Today is National Pink Day in the United States. The National Day Calendar website has been unable to determine the origins of this celebration. A search of the Congressional Record — Congress often designates national days — has yet to yield results. Still, it is Pink Day according to the calendar.
Smithsonian tells us that in the early Twentieth Century, boys wore pink: “In 1927, Time magazine printed a chart showing sex-appropriate colors for girls and boys according to leading U.S. stores. In Boston, Filene’s told parents to dress boys in pink. So did Best & Co. in New York City, Halle’s in Cleveland and Marshall Field in Chicago.”
The National Day Calendar reports similar rules for the Nineteenth Century: “Pink ribbons or decorations were worn by young boys in 19th century England. The men in England wore red uniforms and since boys were considered small men, boys wore pink.”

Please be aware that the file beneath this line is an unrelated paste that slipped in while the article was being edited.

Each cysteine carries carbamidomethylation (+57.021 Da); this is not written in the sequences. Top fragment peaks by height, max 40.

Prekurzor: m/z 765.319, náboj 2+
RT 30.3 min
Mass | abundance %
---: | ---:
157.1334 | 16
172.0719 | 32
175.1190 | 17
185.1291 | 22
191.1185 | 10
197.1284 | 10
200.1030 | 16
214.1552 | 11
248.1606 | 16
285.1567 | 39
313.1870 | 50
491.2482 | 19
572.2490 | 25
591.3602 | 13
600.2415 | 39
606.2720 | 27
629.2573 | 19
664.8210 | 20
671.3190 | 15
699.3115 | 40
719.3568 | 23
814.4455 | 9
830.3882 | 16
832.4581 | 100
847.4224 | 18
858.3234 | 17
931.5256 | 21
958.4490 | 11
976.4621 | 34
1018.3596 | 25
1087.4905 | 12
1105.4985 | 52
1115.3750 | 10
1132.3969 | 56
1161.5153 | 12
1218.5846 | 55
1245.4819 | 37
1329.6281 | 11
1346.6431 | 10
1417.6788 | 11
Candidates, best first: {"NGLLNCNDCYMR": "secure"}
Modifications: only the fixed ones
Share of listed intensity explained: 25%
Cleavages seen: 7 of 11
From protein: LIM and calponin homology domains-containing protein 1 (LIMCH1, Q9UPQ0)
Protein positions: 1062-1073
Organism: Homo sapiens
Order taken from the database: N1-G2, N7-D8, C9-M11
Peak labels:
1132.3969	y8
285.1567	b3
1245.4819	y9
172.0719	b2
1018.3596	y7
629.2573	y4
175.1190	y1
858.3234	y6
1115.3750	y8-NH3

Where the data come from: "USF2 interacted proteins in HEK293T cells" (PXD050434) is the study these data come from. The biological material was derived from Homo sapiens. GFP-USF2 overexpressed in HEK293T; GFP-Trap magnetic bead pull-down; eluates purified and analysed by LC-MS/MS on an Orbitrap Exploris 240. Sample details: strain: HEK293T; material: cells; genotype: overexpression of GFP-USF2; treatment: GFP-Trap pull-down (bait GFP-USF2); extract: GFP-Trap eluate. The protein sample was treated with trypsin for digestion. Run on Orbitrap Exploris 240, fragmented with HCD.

The custom appears to have changed in the 1940s.
There are many ways to celebrate Pink Day, but most people wear pink clothing or eat pink food. We offer this menu as a means of preparing a pink feast.
- Raspberry Crush
- Pink Gin
- Beet, Chickpea and Almond Dip
- Lobster Stew
- Salmon Rilettes
- Herbed Pikelets with Smoked Trout, Horseradish Cream and Endive
- Pan-Seared Strip Steak with Red-Wine Pan Sauce and Pink-Peppercorn Butter
- Roasted Radishes with Brown Butter, Lemon, and Radish Tops
- Roasted Beet and Feta Gratin with Fresh Mint
- Plum Semifreddo
- Fairy Meringues
- Pink Champagne Cake